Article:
Published May 12. 2013 4:00AM
Stonington - For Jonathan Duncklee, the upcoming 40th anniversary of a second-generation heating and cooling business is all about embracing new technology.
"We have had to keep up with technology over time," Duncklee said.
Duncklee was among the first to embrace ductless heating and cooling, and the company is looking to install a solar-electric system in its own 6,400-square-foot facility off Taugwonk Road.
Duncklee Cooling & Heating, which was known as L.H. Duncklee Refrigeration Inc. in 1973 when Jonathan's father Les launched his own company, has seen its share of changes over the years. Originally focused mostly on commercial installation, with a staff that once numbered close to 40, the family-run business now includes only about a dozen employees while being devoted mostly to residential customers, though Duncklee does have a fair share of commercial and industrial work as well.
When long-time manufacturers started to leave the region in the 1980s and 1990s, the family had to make a dramatic shift in its business, Duncklee said.
Duncklee, vice president of the company, worked with his father on weekends, during school vacations and over the summer learning the trade from the ground up. He said there was no official handoff of the ownership mantle, but he slowly took the reins over the years and Les, who still works at the company, seemed happy to let go.
"He allowed me to make changes," Duncklee said. "I would make decisions, and he would support it."
Some of the changes were difficult. A major downsizing that followed the financial collapse of 2008 was particularly painful, when he had to let go a whole layer of middle management.
"It was a scary time," he said. "My phone wasn't ringing at all."
Using what he calls a drama-free calm and assertive method of management, Duncklee effected a full turnaround by last year, when he was named Employer of the Year by the Greater Mystic Chamber of Commerce. In Duncklee's citation, the chamber noted that he gives longtime employees special recognition that includes cash, computers and even ocean cruises.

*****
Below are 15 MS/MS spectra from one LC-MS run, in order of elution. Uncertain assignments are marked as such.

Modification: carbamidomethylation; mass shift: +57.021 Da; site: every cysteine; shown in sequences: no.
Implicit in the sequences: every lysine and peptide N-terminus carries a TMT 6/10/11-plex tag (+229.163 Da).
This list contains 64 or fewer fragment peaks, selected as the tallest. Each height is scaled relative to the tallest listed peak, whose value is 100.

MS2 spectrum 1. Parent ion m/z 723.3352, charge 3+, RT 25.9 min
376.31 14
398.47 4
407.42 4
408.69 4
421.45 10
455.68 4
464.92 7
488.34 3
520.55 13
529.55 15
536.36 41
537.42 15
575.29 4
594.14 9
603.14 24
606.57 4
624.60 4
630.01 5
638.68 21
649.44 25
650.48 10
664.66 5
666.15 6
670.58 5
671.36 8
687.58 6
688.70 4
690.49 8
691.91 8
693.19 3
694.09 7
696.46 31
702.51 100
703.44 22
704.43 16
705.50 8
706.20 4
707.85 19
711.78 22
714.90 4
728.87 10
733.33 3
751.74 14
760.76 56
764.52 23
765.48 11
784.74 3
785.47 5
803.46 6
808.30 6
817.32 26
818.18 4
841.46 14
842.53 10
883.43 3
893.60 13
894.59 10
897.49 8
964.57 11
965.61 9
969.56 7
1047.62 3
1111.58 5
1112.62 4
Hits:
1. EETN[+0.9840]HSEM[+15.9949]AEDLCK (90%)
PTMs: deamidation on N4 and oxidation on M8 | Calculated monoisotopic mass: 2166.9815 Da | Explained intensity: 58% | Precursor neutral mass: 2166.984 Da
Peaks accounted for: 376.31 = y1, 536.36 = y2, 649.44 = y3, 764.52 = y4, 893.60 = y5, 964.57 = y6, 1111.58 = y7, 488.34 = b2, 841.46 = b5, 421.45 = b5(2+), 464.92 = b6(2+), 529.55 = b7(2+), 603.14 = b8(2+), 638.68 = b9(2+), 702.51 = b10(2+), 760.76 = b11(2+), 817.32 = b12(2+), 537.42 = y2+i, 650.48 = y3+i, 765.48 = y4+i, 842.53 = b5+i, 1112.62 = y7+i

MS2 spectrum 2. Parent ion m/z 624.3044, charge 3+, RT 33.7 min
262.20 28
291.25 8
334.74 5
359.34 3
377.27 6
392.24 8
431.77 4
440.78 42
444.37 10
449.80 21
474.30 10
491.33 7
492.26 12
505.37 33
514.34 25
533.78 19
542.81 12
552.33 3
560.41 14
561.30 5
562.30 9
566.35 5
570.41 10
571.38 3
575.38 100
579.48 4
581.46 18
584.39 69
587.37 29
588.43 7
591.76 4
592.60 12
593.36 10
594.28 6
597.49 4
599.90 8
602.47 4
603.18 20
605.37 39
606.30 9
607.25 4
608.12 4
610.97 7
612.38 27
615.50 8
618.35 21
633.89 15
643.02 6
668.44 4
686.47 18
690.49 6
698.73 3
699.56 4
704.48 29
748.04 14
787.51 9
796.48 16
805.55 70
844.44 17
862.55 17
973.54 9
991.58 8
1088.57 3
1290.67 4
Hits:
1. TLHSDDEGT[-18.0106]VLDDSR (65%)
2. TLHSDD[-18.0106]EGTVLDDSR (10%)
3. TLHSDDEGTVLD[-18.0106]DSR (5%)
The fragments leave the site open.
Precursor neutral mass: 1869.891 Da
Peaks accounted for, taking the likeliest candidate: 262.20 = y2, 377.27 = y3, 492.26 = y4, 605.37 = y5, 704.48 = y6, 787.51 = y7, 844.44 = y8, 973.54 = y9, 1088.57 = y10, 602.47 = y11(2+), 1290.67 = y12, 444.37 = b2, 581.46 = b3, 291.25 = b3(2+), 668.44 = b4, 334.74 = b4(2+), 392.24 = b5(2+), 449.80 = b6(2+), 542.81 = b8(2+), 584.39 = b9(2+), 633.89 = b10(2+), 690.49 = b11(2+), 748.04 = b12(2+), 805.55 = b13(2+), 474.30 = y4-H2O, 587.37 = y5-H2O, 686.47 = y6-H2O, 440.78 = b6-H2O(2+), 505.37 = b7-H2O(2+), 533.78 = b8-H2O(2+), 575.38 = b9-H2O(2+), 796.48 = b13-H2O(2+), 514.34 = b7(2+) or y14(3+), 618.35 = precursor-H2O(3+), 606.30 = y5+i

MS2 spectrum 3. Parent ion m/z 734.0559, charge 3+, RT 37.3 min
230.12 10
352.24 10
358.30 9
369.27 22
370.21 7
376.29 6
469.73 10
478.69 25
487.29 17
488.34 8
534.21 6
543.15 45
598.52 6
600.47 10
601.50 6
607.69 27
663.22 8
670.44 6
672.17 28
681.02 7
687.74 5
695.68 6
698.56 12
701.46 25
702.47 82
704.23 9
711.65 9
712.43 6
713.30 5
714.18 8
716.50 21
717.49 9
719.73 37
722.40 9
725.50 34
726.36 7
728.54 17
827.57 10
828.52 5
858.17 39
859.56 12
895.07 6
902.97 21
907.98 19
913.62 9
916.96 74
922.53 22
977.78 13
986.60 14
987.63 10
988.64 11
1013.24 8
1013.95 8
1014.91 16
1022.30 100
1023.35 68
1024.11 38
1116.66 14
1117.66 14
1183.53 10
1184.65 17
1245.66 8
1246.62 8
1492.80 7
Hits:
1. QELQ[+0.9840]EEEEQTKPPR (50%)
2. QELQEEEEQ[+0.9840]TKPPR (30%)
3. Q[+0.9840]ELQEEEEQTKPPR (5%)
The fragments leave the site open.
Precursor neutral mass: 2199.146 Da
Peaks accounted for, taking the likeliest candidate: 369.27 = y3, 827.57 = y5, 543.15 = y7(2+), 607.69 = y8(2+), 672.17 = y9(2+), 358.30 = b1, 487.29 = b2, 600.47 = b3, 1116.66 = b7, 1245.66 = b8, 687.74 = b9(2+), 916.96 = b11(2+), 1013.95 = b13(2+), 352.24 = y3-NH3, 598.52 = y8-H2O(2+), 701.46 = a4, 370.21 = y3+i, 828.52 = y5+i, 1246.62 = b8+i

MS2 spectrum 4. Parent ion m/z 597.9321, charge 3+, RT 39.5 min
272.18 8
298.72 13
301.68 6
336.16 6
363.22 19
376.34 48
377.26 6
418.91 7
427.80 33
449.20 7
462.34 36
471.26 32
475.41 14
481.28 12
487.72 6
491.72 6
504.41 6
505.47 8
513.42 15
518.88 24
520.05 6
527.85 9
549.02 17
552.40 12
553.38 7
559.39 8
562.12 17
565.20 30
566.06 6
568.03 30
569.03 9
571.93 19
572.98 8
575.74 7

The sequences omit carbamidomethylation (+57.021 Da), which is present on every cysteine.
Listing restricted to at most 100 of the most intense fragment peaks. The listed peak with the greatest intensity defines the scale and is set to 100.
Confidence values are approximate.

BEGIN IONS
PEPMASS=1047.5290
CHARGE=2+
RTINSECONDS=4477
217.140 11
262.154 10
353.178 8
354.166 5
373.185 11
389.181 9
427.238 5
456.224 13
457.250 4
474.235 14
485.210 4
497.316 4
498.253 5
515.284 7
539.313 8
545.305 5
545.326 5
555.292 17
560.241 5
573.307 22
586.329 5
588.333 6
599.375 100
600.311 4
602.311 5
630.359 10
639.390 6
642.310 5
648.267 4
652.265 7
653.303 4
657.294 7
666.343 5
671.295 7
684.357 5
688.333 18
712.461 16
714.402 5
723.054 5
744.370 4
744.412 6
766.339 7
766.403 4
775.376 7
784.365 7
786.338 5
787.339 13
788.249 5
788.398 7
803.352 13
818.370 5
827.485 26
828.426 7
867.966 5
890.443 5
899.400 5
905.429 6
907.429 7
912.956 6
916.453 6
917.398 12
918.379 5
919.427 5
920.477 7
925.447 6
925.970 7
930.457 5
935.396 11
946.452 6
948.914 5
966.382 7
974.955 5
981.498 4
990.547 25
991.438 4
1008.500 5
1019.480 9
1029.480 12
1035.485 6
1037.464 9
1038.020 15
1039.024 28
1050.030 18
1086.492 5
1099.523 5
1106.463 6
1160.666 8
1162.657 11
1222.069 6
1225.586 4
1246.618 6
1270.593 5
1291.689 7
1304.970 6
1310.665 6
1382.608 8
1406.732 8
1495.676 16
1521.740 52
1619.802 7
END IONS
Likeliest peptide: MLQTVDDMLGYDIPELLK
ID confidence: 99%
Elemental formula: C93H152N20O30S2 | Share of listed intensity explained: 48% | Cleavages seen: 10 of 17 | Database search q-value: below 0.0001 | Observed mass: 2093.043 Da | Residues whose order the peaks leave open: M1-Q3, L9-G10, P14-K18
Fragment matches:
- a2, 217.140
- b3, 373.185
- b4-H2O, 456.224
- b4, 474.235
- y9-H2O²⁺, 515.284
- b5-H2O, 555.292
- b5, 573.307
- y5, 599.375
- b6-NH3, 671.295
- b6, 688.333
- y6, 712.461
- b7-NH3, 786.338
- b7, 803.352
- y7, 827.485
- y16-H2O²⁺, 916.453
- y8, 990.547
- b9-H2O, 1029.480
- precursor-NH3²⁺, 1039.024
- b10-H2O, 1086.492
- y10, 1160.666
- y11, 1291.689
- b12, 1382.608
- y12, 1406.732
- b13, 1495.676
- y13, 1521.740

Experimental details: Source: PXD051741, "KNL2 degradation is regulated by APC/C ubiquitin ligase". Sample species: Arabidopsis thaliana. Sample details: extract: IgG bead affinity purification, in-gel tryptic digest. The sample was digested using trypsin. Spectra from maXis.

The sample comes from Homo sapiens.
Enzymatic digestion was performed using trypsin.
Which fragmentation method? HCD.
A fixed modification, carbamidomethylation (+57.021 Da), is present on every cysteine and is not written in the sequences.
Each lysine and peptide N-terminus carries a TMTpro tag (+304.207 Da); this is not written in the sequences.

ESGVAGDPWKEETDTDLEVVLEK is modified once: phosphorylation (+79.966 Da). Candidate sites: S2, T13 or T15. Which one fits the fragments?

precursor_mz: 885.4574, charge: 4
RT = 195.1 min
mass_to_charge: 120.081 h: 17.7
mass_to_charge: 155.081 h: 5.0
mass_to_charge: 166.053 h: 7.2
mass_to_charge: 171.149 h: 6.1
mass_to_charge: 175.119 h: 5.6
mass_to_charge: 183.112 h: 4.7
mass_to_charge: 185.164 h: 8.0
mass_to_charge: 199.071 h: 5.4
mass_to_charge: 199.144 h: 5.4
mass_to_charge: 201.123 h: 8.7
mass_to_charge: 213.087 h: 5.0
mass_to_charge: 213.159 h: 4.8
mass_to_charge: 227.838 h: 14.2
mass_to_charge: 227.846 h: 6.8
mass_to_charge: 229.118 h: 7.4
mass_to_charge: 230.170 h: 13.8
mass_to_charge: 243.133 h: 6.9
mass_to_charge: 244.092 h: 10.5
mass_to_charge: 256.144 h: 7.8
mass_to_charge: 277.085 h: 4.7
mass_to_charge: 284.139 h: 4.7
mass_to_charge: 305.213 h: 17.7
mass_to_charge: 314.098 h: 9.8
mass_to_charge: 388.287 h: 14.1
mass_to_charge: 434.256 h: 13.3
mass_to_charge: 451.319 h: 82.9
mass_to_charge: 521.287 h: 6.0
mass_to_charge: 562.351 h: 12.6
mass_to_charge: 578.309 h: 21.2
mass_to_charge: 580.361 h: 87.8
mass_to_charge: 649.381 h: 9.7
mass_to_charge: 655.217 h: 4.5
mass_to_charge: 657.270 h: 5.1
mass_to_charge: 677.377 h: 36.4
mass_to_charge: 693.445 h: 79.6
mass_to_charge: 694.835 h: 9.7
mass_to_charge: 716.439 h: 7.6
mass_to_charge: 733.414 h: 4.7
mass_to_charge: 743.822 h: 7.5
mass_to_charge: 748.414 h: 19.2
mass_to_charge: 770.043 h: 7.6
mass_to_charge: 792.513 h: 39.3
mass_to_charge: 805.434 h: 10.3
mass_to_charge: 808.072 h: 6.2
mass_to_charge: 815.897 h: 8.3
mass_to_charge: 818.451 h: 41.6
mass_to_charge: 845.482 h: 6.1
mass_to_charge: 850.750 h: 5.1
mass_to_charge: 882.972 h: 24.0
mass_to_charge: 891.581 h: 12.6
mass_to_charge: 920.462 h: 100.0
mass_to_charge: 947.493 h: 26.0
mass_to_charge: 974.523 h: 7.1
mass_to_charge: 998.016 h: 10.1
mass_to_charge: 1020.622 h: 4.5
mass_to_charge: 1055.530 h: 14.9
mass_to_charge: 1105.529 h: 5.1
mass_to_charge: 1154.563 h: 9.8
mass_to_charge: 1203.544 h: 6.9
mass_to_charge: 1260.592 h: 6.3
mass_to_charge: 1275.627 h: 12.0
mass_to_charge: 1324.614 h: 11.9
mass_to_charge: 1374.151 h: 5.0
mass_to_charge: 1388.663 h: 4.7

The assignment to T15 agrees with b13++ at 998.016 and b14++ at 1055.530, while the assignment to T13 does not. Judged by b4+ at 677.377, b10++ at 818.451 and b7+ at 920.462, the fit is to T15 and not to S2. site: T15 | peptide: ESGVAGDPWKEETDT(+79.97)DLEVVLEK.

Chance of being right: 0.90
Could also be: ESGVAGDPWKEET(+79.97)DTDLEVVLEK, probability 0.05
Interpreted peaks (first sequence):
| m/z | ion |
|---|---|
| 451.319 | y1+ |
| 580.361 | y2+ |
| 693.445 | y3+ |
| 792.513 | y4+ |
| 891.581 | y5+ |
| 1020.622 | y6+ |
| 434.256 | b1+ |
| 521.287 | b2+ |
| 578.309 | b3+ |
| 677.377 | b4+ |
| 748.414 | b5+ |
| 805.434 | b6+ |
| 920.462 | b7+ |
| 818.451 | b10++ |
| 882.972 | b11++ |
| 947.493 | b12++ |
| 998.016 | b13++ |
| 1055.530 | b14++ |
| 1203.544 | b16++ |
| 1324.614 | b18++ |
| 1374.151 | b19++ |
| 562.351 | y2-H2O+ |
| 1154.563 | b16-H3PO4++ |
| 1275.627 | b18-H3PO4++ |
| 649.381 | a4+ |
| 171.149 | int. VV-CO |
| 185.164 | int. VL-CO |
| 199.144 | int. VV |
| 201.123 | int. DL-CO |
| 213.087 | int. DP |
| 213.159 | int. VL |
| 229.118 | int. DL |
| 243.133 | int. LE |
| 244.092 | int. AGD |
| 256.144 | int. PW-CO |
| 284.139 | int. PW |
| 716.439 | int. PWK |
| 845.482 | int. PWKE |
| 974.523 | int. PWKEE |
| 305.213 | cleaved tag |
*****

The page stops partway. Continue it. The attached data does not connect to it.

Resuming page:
Duncklee credits the turnaround on the caliber of his employees and his strong connection to the community. He has been involved on a variety of boards such as Big Brothers-Big Sisters and with projects such as the Hygienic Art Park in New London and Coogan Farm in Mystic.
"I try to be very visible," Duncklee said. "It does pay dividends when you're slow."
Duncklee's ability to quickly incorporate new technology into his heating and cooling business has paid dividends as well. At the invitation of suppliers, he visited Japan in April 2012 and Korea in October 2012, coming home with a new respect for the graciousness of his hosts.
Duncklee said he always seeks out American products first, but some technological advances are coming from overseas these days, and he must keep up with them to stay competitive and provide customers the best products available.
"If you don't change, you're out of business - no doubt about it," he said.
One change Duncklee has noted in his business is the emphasis, particularly in high-end homes, on air conditioning. While central air was almost unheard of in the 1970s, it has become a must-have today, he said, and installations occur year-round, not just in the warmer months.
Another big change has been the Internet, and Duncklee has been ahead of the curve there as well, having recently developed a mobile-friendly site in recognition that many people find heating and cooling technicians through their iPhones and other similar devices.
"We get a tremendous amount of business through the Internet," Duncklee said.
And while the Internet has been seen as a negative for some types of businesses, Duncklee said it has made his job easier.
"I love an educated buyer," he said. "It's a relief."